Here’s how you get at it. First, remove the battery cover by sliding it upward. Then, work a fingernail under the silver strip on the right hand side of the device, right above the camera button, and pry outward. Do the same at the other end of the bar. Once this is loose, pry it upward, toward the battery compartment, and hold it there. You’ll see revealed in this tiny, hard-to-access space the microSD slot.
Yes, this really is as ridiculous and unnecessarily difficult as it sounds. OK, so it maintains a sleek exterior look for the device, and it protects the card from being accidentally ejected, but did anyone ask about how the user would feel being so inconvenienced if they ever wanted to access their memory card for any reason? Too many steps and things to pry.
A couple of things that didn’t seem to fit anywhere else, so I mention them here.
First off, like the Sprint version of the Touch, the Verizon version includes a built-in internal GPS receiver. Also like the Sprint Touch, GPS on the Verizon XV6900 is disabled in software, making it impossible for the user to access without hacking the device. This is possible, certainly, but it requires a moderately high level of knowledge, some unofficial software, plus nerves of, if not steel, at least cast iron. If you don’t know what a ROM flash is, leave it to the experienced gadget-heads.
The Sprint Touch is slated to receive an update later this year that will enable the GPS receiver, but at this point no one knows if the Verizon version will get it too. My advice to potential buyers: don’t assume that you will get an “official” GPS fix. That way, if it goes the other direction, it’s a bonus and not a disappointment.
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The second software-related thing on the table is, I had an issue with the device’s phone dialer application. Whenever I’d try to punch in a number, it seemed a bit slow to respond to my input. Not critically so, but just enough to be annoying, and possibly to trip you up if you’re dialing quickly and miss a tap. I hope that this gets sorted out in a software update.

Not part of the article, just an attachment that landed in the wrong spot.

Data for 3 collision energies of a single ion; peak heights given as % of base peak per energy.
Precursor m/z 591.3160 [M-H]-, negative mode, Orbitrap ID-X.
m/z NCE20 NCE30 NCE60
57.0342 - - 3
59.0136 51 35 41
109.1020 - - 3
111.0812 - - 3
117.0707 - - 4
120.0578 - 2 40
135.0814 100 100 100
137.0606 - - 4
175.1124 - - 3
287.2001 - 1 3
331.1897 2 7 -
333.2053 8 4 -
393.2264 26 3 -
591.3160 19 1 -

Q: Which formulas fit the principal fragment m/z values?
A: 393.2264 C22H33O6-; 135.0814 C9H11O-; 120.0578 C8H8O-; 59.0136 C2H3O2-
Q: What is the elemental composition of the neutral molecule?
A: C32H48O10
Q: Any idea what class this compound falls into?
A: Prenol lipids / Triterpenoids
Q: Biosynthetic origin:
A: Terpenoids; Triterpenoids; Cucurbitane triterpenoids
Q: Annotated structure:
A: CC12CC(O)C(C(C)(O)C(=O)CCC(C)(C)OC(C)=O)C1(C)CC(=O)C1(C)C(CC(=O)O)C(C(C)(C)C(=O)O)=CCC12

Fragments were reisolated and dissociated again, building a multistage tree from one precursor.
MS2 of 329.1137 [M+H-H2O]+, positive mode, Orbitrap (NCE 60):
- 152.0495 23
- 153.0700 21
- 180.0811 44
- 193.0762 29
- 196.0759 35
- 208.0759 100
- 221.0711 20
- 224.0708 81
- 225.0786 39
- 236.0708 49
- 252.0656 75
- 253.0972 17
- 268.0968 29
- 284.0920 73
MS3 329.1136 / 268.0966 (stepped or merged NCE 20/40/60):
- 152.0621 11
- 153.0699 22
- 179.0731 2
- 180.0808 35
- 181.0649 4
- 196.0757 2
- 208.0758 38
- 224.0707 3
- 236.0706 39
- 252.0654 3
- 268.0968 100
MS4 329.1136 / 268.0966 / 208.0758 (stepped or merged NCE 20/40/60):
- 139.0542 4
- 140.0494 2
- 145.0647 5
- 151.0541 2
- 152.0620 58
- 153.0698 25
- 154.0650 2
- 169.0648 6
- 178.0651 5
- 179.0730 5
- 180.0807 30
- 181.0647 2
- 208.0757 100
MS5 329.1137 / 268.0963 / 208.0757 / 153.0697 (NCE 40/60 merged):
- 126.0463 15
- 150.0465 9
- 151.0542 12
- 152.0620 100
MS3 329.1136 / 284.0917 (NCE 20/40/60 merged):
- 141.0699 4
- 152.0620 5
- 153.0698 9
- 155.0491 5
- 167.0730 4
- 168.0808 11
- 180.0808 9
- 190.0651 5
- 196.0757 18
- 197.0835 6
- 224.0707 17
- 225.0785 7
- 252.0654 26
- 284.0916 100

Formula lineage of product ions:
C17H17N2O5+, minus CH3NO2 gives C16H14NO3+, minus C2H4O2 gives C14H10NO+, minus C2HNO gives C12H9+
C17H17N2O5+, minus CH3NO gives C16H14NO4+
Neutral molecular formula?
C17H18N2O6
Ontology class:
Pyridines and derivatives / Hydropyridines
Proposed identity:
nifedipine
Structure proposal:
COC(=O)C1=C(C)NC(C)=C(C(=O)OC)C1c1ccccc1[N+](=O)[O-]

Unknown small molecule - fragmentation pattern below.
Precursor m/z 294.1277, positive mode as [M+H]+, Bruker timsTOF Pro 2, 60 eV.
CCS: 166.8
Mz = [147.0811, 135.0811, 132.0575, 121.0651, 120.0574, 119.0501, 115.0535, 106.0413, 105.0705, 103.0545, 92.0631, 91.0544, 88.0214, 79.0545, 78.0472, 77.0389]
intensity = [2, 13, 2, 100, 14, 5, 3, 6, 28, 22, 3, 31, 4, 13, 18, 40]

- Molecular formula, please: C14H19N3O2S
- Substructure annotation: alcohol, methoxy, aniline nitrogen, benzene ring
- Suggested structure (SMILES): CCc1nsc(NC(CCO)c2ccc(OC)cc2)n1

Due to its size, the Touch has a smaller battery than most Pocket PC phones. Weighing in at 1100 mAh, this compares about equally to many slim non-touchscreen devices, but is lower than the 1500 mAh cells that are fielded by its bigger brother, the HTC Mogul/XV6800.
Obviously, given that it’s driving about the same hardware, this means a shorter battery life. The official specs list 3.5 hours of talk time, and 10 hours of other use, both of which may be a bit generous based on my use. But not excessively so. The Touch is still quite usable, it just requires a slightly more watchful eye on the battery gage.
The XV6900 is an incredibly slick device, and you can’t help but like it at least a bit, even if it’s not necessarily to your taste.
The unusual design makes it a lot different in terms of how it feels to use than most Windows Mobile devices, despite the fact that fundamentally the hardware is almost the same.
Personally, I’m still not convinced that a phone almost completely without buttons is really as reliable as it should be, but if that’s your thing, then the XV6900 offers an interesting alternative to the iPhone.
- Small and light
- Different and interesting touchscreen system
- Easy to use with just fingers
- Absurd MicroSD slot location
- GPS disabled in software
- Dialer slow to respond
A sleek and inviting smartphone for those who don’t care about the lack of either a keyboard or keypad.